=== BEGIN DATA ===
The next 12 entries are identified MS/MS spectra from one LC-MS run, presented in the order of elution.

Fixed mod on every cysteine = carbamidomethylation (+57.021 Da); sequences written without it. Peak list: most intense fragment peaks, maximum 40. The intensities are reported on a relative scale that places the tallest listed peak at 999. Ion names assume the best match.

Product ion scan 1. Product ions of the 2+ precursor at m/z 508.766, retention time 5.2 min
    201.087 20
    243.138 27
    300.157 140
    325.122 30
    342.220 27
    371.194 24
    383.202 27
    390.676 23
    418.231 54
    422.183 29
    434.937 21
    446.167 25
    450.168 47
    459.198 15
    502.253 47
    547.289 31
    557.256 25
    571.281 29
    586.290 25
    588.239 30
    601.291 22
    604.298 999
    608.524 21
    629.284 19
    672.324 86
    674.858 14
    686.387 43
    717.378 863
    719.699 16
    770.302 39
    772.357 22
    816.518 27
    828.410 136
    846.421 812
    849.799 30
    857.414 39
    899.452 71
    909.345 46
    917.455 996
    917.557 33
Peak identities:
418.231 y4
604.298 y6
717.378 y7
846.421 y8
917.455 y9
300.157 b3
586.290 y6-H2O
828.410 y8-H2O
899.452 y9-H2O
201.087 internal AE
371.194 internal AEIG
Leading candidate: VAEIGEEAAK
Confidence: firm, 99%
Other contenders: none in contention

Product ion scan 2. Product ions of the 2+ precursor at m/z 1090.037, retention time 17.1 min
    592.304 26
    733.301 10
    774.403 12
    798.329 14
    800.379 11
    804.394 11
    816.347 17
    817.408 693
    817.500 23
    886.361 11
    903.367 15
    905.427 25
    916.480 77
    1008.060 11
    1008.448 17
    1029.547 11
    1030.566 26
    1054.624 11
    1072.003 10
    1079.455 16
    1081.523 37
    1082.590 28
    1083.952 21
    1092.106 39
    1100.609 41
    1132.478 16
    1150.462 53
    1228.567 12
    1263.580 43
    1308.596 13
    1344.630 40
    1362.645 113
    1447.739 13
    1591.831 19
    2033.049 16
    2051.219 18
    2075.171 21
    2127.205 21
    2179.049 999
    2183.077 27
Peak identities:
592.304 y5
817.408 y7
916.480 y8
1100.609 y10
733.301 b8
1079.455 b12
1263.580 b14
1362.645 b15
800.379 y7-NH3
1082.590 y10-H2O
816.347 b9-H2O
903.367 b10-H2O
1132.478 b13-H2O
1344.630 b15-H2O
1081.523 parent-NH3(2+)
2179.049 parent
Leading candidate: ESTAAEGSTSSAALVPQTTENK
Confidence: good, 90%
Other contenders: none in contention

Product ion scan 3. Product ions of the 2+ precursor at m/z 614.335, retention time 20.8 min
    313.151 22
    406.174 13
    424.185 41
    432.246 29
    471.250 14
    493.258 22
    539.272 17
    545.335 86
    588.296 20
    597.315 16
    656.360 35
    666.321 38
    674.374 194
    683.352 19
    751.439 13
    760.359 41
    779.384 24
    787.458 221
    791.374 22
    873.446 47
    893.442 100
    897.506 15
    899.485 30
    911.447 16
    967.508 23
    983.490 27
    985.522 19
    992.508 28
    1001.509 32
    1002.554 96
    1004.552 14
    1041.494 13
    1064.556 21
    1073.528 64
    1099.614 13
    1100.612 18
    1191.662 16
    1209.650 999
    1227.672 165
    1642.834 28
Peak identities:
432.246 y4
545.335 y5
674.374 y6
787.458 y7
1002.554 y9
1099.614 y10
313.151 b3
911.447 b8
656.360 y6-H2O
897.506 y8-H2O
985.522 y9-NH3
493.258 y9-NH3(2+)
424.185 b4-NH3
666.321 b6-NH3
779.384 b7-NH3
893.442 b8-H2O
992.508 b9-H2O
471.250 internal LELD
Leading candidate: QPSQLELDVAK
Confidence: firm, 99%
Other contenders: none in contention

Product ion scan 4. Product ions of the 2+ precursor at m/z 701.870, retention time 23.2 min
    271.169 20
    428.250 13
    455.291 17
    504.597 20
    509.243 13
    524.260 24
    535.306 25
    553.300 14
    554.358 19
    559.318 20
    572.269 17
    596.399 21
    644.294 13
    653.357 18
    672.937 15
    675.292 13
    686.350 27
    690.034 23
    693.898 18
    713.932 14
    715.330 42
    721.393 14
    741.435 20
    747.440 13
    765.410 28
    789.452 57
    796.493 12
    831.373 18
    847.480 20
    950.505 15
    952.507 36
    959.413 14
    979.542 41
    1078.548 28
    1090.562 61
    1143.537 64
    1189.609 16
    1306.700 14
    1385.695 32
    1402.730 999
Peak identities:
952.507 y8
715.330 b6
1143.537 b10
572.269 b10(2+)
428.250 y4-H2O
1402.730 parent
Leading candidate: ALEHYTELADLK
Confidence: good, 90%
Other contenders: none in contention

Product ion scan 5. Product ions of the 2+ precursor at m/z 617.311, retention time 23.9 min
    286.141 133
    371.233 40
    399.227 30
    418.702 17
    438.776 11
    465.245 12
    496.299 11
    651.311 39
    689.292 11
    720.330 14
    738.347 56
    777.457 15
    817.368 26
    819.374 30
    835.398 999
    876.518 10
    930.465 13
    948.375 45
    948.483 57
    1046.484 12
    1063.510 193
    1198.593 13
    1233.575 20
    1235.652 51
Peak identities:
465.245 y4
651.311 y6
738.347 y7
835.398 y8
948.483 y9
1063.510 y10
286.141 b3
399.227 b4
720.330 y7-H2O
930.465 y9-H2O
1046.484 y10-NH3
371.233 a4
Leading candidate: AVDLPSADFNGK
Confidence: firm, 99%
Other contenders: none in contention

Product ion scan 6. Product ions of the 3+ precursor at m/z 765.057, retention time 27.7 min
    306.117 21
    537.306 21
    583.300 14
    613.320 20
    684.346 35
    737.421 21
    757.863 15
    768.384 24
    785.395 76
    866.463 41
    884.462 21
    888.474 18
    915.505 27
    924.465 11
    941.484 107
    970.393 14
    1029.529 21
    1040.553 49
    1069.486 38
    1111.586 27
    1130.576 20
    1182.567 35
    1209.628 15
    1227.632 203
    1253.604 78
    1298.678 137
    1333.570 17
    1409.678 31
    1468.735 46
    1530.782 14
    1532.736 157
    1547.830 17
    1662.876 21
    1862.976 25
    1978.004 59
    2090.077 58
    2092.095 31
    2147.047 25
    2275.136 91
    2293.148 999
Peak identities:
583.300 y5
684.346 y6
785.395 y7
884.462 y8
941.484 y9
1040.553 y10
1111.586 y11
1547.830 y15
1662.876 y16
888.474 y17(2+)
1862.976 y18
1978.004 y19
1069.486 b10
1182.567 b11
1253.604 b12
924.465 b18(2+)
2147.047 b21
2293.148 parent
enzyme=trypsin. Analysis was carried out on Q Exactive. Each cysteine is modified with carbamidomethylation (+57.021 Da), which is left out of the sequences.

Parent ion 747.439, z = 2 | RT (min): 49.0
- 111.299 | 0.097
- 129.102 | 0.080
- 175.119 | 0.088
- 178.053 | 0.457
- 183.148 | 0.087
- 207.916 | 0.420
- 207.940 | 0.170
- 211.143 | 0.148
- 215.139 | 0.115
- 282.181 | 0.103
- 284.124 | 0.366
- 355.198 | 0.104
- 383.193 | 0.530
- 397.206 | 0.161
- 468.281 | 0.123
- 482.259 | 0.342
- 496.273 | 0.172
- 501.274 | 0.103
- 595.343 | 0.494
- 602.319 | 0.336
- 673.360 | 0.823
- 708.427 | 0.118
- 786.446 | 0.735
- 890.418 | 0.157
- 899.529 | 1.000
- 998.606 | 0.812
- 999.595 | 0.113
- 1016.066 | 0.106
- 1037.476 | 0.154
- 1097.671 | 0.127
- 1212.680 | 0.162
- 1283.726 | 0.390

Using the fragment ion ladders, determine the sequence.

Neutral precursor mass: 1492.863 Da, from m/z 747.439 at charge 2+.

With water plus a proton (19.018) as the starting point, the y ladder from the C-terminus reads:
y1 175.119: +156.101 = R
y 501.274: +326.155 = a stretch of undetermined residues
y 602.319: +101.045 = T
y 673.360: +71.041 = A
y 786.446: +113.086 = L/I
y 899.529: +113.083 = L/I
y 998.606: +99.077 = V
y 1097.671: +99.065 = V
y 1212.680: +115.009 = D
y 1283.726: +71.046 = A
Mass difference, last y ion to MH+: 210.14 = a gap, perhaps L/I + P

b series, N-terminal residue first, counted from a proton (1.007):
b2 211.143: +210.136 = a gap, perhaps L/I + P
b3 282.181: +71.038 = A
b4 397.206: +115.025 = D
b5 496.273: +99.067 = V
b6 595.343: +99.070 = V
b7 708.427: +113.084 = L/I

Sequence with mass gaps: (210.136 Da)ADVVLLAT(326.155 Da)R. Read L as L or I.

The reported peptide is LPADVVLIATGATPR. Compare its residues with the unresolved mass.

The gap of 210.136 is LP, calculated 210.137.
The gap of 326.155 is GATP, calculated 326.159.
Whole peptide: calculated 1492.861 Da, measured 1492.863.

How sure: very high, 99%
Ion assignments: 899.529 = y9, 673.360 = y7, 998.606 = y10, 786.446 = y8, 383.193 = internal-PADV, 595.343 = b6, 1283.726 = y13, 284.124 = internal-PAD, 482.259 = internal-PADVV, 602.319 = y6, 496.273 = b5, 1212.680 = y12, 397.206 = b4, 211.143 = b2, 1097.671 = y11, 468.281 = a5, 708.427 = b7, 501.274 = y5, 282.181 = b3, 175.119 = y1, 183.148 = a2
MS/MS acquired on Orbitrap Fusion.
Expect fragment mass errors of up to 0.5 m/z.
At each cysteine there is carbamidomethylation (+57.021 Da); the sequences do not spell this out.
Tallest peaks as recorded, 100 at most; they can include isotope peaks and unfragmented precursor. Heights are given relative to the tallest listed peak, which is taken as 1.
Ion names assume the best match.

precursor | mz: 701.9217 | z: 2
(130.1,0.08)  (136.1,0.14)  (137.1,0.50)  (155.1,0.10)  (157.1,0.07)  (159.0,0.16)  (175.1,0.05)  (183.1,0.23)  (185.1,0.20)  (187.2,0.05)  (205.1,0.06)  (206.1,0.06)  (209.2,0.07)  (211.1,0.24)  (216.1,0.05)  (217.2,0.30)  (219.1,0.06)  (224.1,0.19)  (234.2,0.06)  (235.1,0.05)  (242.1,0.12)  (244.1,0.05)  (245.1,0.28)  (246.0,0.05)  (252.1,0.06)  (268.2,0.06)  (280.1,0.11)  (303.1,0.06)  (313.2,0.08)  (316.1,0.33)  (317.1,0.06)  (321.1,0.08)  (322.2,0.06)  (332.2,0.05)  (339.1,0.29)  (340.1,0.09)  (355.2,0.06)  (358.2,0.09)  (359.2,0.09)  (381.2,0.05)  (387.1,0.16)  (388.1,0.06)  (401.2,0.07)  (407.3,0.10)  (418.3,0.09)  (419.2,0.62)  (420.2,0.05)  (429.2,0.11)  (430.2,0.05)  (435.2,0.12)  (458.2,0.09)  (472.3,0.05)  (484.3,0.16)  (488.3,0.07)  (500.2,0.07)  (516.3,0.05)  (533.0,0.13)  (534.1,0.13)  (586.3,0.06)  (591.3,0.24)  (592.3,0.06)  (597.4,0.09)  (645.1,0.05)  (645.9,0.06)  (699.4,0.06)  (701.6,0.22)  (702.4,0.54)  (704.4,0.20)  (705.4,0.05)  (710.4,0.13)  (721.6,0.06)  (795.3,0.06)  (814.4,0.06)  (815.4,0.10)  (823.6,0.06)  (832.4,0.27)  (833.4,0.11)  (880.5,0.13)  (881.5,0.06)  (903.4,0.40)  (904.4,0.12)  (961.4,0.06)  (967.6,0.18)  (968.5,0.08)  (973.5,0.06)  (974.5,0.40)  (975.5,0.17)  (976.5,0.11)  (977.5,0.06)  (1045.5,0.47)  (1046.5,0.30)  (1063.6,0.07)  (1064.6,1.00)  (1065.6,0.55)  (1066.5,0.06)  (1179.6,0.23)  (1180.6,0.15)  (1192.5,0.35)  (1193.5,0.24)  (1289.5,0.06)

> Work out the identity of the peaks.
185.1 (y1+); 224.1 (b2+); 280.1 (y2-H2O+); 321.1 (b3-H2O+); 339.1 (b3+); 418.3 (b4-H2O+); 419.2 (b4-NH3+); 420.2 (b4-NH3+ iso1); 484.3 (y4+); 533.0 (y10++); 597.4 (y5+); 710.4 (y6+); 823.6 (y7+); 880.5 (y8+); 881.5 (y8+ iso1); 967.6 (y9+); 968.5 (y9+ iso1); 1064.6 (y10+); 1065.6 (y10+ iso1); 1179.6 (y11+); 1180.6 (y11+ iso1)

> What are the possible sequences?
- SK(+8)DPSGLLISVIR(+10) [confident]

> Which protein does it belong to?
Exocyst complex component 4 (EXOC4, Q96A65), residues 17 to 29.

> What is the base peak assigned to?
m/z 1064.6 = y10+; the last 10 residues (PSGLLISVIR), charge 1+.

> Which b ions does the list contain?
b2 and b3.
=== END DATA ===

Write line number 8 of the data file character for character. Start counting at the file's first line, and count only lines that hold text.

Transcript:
    342.220 27